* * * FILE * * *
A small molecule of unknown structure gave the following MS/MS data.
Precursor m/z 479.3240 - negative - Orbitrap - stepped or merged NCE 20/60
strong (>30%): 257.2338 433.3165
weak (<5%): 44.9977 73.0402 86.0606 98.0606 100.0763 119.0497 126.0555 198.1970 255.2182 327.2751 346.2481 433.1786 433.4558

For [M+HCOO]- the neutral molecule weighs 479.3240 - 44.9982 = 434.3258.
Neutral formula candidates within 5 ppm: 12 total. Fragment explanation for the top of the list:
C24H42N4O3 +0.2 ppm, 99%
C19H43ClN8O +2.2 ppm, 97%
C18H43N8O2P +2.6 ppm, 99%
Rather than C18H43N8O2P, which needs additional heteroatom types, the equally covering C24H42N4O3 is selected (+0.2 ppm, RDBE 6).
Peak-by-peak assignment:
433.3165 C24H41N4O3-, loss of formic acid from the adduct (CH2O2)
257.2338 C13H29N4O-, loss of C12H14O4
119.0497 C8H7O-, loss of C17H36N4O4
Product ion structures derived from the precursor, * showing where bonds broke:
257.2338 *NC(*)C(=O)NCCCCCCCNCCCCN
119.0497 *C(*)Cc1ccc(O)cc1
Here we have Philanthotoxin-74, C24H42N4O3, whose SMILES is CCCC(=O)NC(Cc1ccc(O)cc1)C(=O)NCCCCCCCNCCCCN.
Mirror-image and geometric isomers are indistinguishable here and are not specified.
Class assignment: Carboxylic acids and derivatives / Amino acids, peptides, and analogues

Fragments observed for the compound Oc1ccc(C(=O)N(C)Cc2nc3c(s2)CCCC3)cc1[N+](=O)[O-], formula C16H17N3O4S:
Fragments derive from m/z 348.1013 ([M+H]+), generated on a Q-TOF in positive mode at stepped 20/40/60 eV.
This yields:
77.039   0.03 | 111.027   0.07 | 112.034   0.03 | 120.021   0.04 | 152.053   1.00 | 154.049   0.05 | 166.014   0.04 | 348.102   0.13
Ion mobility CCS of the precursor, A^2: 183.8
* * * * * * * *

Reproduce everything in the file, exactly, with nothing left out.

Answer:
A small molecule of unknown structure gave the following MS/MS data.
Precursor m/z 479.3240 - negative - Orbitrap - stepped or merged NCE 20/60
strong (>30%): 257.2338 433.3165
weak (<5%): 44.9977 73.0402 86.0606 98.0606 100.0763 119.0497 126.0555 198.1970 255.2182 327.2751 346.2481 433.1786 433.4558

For [M+HCOO]- the neutral molecule weighs 479.3240 - 44.9982 = 434.3258.
Neutral formula candidates within 5 ppm: 12 total. Fragment explanation for the top of the list:
C24H42N4O3 +0.2 ppm, 99%
C19H43ClN8O +2.2 ppm, 97%
C18H43N8O2P +2.6 ppm, 99%
Rather than C18H43N8O2P, which needs additional heteroatom types, the equally covering C24H42N4O3 is selected (+0.2 ppm, RDBE 6).
Peak-by-peak assignment:
433.3165 C24H41N4O3-, loss of formic acid from the adduct (CH2O2)
257.2338 C13H29N4O-, loss of C12H14O4
119.0497 C8H7O-, loss of C17H36N4O4
Product ion structures derived from the precursor, * showing where bonds broke:
257.2338 *NC(*)C(=O)NCCCCCCCNCCCCN
119.0497 *C(*)Cc1ccc(O)cc1
Here we have Philanthotoxin-74, C24H42N4O3, whose SMILES is CCCC(=O)NC(Cc1ccc(O)cc1)C(=O)NCCCCCCCNCCCCN.
Mirror-image and geometric isomers are indistinguishable here and are not specified.
Class assignment: Carboxylic acids and derivatives / Amino acids, peptides, and analogues

Fragments observed for the compound Oc1ccc(C(=O)N(C)Cc2nc3c(s2)CCCC3)cc1[N+](=O)[O-], formula C16H17N3O4S:
Fragments derive from m/z 348.1013 ([M+H]+), generated on a Q-TOF in positive mode at stepped 20/40/60 eV.
This yields:
77.039   0.03 | 111.027   0.07 | 112.034   0.03 | 120.021   0.04 | 152.053   1.00 | 154.049   0.05 | 166.014   0.04 | 348.102   0.13
Ion mobility CCS of the precursor, A^2: 183.8